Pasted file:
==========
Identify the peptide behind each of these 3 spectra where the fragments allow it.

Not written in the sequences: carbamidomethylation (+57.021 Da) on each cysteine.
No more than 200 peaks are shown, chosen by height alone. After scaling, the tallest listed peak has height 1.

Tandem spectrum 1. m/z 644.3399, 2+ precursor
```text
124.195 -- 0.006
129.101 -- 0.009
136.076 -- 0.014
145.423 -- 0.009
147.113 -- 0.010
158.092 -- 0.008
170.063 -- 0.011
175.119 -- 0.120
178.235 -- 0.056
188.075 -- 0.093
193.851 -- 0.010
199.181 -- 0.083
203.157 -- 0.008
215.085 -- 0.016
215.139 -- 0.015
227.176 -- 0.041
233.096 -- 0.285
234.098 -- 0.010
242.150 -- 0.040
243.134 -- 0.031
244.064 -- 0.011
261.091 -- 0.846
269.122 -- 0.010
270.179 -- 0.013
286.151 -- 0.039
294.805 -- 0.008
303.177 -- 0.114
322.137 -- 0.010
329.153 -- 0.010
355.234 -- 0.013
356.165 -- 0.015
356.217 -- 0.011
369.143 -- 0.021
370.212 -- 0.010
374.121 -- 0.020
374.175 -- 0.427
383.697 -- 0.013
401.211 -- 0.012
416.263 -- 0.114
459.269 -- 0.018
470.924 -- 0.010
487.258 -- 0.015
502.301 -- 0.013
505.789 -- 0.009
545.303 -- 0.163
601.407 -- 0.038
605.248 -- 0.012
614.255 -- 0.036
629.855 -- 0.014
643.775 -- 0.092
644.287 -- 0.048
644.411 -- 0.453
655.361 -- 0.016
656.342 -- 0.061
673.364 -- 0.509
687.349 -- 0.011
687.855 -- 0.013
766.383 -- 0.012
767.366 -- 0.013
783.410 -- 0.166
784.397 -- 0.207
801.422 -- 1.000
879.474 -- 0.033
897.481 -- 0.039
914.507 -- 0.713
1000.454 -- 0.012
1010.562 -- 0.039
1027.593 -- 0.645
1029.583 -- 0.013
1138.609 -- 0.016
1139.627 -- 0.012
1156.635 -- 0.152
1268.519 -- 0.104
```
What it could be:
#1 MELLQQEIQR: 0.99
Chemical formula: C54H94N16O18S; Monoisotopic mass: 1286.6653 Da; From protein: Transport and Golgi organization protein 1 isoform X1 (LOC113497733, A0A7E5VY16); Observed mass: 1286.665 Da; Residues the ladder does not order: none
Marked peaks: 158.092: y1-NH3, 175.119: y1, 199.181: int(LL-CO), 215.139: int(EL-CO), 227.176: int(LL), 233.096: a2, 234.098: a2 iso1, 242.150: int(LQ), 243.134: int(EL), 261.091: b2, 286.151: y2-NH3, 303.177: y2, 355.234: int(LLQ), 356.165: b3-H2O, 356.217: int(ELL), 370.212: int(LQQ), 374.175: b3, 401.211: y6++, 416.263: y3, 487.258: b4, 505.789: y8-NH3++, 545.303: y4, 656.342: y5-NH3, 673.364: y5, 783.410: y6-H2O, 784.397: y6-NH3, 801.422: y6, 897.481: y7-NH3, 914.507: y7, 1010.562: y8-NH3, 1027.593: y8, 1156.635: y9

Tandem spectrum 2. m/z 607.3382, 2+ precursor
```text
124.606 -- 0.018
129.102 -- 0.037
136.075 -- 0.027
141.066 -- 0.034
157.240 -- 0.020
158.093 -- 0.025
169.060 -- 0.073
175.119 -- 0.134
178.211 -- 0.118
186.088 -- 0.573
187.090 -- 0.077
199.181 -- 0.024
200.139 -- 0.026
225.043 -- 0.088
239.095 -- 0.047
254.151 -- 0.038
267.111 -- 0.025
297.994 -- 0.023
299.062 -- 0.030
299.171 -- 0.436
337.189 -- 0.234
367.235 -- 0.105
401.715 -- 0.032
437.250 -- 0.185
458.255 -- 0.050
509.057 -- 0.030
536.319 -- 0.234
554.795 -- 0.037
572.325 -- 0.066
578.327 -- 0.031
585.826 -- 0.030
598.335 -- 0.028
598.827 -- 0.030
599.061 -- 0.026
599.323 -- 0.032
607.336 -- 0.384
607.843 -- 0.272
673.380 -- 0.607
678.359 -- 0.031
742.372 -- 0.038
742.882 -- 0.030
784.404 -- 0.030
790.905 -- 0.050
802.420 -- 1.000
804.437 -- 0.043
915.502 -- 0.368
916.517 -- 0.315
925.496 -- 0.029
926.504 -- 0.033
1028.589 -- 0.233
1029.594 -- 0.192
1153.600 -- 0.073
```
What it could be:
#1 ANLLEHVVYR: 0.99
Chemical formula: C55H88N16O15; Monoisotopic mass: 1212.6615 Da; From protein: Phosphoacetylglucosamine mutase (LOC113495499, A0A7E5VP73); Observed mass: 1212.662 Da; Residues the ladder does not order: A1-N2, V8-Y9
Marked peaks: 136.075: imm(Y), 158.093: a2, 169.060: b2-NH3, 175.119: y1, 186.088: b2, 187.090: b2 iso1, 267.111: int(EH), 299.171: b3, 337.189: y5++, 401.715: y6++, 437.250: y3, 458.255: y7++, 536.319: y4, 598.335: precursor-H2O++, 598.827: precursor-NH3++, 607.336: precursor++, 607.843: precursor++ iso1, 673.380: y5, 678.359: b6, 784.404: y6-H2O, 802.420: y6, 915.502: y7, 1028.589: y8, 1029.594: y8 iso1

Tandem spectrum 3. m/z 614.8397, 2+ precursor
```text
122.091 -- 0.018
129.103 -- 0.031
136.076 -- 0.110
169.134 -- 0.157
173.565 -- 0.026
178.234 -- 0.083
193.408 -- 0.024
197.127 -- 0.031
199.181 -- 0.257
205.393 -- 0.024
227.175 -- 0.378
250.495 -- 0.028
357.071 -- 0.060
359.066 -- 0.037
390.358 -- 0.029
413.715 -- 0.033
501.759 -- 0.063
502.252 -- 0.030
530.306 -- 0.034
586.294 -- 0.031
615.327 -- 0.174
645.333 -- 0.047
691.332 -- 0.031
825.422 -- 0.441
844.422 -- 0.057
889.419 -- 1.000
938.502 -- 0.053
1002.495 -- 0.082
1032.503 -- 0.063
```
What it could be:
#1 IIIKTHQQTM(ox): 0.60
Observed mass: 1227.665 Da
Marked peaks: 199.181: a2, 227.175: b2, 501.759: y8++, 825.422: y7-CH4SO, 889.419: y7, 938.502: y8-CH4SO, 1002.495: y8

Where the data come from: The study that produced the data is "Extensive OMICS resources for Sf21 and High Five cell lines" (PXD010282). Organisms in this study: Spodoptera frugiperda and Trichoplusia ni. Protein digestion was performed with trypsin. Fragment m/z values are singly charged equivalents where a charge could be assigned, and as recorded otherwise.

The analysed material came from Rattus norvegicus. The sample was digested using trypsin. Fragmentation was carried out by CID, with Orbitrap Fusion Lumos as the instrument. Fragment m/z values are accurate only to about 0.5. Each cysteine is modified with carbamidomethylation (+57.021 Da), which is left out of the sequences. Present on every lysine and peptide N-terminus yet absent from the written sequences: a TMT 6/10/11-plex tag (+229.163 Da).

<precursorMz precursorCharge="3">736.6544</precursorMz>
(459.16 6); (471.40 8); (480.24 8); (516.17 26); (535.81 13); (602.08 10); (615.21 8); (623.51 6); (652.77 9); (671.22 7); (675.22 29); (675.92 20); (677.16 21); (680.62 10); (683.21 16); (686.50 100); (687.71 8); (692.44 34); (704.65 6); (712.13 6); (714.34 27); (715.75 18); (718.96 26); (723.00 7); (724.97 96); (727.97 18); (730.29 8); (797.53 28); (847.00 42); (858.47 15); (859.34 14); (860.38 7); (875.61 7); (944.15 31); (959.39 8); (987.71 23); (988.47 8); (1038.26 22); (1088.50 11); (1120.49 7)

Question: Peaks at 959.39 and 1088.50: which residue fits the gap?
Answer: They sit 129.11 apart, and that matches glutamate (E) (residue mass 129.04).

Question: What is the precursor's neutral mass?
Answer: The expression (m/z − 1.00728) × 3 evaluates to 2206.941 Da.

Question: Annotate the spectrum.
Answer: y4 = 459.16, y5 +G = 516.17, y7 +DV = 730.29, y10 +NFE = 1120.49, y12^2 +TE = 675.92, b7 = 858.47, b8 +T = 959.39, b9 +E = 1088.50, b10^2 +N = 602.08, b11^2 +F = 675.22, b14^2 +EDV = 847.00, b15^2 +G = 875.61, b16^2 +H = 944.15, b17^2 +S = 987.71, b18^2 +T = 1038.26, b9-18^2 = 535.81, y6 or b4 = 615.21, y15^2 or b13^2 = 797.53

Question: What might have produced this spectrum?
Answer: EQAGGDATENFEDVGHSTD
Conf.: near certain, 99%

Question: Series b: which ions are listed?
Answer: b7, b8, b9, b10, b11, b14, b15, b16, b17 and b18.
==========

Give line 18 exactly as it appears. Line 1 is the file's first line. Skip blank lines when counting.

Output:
203.157 -- 0.008